After more than a decade (and 4 billion dollars) the WTC transportation hub – designed by Santiago Calatrava – will open its doors (and rails) today in New York. Never a stranger to controversy – be it leaks, wildly overblown budgets, or forgetting fire escapes and the disabled, the Spanish architect from Valencia is still the undisputed master of elegant, organic minimalism. In honour of the soft opening that will see some 200,000 commuters a day, we take a look back (and forward) at some of our faves that should be on any archi-geeks travel itinerary.
#1 World Trade Centre Oculus
Where: New York, USA
What: The new Oculus station and transit terminal will deliver “unmatched mass transit,” connecting 11 subway lines (A, C, E, J, Z, R, 1, 2, 3, 4, 5), the PATH system, several MTA bus routes, ferry service, and parking garages, but give New Yorkers something to complain about and they will. The station has been called a lemon by architectural critics, seen some serious delays, been way over budget, and cast quite a negative shadow on the architect’s business model as a whole (he’s sued by his clients a lot). We hope all this negativity will be served with a slice of humble pie though, as the Oculus is the most exciting (and functional) piece of architecture to hit New York since Penn Station.
#2 Auditorio de Tenerife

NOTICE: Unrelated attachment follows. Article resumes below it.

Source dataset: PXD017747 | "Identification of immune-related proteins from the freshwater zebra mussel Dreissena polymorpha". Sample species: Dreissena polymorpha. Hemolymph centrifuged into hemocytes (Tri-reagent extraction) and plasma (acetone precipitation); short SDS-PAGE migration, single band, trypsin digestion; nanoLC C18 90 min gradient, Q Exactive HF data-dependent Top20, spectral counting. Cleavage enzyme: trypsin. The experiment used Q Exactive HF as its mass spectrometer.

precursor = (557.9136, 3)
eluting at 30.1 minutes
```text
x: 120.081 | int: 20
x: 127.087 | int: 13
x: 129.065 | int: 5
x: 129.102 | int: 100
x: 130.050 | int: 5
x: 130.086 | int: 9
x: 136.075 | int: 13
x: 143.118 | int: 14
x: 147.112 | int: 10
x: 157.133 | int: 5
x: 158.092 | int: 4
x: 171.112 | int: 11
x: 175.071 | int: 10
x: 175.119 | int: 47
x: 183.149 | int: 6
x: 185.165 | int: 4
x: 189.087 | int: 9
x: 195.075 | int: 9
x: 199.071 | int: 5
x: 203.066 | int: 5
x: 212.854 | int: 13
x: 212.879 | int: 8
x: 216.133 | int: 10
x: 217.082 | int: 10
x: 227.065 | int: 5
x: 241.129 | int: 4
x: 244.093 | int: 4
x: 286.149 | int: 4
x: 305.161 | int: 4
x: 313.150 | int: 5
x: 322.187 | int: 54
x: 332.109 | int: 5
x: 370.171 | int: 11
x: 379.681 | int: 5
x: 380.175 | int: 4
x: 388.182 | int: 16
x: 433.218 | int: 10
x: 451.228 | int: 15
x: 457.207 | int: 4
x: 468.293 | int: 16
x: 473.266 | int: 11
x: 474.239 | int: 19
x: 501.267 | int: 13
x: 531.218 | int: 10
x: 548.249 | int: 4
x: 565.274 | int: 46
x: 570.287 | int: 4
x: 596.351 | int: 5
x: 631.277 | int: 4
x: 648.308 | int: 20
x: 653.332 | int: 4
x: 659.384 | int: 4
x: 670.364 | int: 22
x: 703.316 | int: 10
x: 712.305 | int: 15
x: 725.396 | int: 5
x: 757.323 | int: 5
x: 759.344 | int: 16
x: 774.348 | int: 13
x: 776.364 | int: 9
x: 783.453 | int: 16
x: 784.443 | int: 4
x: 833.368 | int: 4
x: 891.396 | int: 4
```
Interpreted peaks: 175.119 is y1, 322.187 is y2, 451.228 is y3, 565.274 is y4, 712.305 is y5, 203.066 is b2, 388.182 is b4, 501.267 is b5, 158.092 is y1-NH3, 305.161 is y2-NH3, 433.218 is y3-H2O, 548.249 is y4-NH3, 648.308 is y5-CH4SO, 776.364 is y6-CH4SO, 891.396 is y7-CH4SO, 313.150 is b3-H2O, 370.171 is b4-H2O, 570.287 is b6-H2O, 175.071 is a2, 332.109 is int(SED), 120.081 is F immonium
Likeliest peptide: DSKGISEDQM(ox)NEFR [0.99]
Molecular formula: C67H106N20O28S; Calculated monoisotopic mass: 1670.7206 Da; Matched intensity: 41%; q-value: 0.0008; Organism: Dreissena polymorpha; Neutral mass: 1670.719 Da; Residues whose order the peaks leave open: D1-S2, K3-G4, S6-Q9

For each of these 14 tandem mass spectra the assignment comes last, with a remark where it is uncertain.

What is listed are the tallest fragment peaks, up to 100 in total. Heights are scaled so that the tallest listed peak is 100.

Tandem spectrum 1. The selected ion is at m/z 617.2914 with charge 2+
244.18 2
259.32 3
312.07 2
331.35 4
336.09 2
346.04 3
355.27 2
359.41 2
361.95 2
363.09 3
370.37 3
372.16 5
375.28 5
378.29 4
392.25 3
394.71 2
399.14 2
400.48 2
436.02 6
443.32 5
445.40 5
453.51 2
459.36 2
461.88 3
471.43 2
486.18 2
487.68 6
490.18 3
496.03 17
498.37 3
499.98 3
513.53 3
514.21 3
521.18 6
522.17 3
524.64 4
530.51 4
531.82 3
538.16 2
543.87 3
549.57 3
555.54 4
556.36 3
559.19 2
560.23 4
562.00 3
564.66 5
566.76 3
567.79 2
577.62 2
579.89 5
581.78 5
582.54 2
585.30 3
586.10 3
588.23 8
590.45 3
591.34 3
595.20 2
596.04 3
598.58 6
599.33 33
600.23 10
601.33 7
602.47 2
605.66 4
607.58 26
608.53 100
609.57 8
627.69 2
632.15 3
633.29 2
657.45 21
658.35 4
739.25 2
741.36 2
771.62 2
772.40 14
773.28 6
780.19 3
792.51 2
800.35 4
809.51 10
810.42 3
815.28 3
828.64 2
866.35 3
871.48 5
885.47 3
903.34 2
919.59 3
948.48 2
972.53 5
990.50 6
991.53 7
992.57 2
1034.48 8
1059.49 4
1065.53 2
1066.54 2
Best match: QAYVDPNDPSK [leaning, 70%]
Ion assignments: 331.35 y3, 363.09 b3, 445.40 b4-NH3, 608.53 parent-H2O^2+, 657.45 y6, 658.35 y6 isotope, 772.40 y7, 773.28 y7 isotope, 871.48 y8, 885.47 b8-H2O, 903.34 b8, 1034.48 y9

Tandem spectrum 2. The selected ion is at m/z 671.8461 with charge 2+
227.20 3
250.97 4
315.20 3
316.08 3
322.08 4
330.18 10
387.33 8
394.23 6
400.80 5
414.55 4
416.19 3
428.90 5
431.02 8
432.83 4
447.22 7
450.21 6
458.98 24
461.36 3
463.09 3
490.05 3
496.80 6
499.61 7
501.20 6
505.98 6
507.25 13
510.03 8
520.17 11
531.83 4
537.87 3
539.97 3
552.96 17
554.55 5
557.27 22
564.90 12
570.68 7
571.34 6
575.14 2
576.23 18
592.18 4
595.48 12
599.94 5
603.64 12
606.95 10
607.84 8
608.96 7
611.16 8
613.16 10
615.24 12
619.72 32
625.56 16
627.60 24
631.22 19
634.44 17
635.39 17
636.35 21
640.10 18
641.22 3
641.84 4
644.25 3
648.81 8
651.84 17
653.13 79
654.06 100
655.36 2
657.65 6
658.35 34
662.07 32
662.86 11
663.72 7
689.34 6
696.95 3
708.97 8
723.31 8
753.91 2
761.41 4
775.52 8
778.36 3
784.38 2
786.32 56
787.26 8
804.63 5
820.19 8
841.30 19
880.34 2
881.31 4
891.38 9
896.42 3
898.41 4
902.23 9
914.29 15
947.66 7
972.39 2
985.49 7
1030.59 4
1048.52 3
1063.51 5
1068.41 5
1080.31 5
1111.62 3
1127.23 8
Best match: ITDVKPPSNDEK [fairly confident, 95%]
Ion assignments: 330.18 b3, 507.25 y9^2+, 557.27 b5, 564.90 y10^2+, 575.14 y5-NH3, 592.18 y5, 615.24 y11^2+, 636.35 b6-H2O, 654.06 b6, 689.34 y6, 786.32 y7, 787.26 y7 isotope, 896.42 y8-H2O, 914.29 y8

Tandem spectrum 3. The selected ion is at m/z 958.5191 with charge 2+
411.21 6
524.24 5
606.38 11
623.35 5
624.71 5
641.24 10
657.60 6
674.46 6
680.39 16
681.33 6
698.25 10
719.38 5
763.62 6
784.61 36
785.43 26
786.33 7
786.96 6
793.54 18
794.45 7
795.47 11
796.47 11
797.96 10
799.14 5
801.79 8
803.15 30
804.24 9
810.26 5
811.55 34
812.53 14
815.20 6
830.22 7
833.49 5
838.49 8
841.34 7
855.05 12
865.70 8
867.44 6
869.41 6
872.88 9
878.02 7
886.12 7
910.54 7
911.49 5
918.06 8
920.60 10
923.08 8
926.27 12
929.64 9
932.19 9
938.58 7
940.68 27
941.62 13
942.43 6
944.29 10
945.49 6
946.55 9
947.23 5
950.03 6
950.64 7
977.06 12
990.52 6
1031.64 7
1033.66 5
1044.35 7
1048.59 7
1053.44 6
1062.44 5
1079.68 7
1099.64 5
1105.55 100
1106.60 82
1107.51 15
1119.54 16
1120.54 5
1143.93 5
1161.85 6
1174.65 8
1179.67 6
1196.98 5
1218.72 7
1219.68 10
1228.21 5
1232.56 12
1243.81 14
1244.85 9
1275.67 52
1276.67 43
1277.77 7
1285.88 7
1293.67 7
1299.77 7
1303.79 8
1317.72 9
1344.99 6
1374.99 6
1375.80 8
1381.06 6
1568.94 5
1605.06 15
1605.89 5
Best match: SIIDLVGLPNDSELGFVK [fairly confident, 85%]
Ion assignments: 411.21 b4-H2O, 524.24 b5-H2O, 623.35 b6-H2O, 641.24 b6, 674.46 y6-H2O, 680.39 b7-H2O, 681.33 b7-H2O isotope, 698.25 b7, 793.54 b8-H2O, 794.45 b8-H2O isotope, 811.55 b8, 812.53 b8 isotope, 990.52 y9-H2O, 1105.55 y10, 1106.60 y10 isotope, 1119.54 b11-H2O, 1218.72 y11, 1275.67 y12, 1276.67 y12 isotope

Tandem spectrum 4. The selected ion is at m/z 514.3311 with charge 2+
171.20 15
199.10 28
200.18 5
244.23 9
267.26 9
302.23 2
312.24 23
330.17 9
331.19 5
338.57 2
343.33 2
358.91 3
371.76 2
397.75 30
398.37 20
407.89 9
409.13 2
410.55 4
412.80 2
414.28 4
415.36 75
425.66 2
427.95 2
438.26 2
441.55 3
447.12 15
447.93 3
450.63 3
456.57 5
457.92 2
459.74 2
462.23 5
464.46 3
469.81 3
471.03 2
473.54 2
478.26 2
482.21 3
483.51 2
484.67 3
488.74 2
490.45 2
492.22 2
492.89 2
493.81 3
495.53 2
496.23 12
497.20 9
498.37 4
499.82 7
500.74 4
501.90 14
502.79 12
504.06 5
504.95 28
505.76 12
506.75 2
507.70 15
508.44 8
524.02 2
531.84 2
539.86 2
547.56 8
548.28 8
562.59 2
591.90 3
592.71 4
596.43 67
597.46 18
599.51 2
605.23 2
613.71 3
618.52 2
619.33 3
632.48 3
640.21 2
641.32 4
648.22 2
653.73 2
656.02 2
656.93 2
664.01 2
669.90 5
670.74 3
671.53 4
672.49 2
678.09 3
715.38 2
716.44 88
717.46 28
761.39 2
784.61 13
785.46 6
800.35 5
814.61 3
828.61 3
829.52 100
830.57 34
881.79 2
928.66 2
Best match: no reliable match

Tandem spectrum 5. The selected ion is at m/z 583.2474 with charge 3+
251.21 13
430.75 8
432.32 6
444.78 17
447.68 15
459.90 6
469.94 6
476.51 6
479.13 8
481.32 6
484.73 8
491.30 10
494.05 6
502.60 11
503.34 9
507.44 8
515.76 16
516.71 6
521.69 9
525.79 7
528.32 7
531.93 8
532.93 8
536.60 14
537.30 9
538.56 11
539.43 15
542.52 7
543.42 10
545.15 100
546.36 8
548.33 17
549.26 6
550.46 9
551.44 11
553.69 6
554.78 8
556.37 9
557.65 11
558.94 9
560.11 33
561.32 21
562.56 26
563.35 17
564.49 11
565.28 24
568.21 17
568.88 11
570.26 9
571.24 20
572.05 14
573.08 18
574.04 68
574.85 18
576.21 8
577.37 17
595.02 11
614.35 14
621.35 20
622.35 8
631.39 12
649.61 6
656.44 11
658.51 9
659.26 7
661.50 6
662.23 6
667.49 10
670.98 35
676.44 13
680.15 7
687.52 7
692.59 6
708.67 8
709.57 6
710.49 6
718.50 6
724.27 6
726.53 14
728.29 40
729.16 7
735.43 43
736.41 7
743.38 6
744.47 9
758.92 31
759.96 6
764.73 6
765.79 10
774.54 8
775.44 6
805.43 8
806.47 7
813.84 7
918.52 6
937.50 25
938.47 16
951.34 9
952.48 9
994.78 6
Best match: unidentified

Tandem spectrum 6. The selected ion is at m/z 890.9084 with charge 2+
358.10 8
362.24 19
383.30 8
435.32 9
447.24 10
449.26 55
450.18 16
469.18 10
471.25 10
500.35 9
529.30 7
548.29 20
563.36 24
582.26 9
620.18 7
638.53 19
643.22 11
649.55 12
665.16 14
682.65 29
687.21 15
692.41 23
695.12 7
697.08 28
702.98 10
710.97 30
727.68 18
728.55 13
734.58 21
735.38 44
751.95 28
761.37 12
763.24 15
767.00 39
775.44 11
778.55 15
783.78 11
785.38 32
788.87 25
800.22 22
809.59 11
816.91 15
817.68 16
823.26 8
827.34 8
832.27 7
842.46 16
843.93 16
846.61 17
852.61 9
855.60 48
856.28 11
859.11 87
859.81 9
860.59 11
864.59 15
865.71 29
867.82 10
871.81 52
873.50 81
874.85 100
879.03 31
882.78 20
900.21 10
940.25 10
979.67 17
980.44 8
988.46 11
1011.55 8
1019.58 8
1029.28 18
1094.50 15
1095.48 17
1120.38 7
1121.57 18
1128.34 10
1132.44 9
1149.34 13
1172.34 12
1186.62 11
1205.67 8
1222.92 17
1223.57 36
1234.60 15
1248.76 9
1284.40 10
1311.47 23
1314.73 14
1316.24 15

Where: Tenerife, Spain
What: Proving that modern architecture can revamp a city, and done before Frank Gehry’s Guggenheim in Bilbao, Calatrava’s Auditorio de Tenerife has become one of the main tourist attractions of this idyllic isle off the coast of Africa. An engineering marvel, the auditorium also has incredible acoustics, so if the Canary Islands are on your hit list, don’t skip out on the opportunity to take in a magical symphony or local Bolero dance in this curvaceous shell.
#3 Stadelhofen Station
Where: Zurich, Switzerland
What: Known for his white, pristine structures, we love it when Calatrava goes dark. Catch the train from the city-centre to Stadelhof station to experience his Geiger-like execution of black, repetitive steel ribs fused to weathered concrete. If you’re an opera or ballet geek, this is your stop – the Zurich Opera House, built in 1891, is walking distance away.
#4 Milwaukee Art Museum
Where: Milwaukee, USA
What: Wisconsin. There we said it. While not a jet-set destination, art buffs should know that Georgia O’Keeffe hails from the Badger State, and this museum houses the largest single collection of her work. Calatrava’s building however, is a masterpiece in its own rite. With a wingspan equal to that of a Boeing 747-400, the stingray-esque form is actually a hand-crafted, moveable, brise soleil sunscreen that opens at 10 am, closes and then reopens at lunch, and then closes again at 5 pm – a definite reason to make this an off-the-beaten-path must see.
#5 Museum of Tomorrow
Where: Rio De Janeiro, Brazil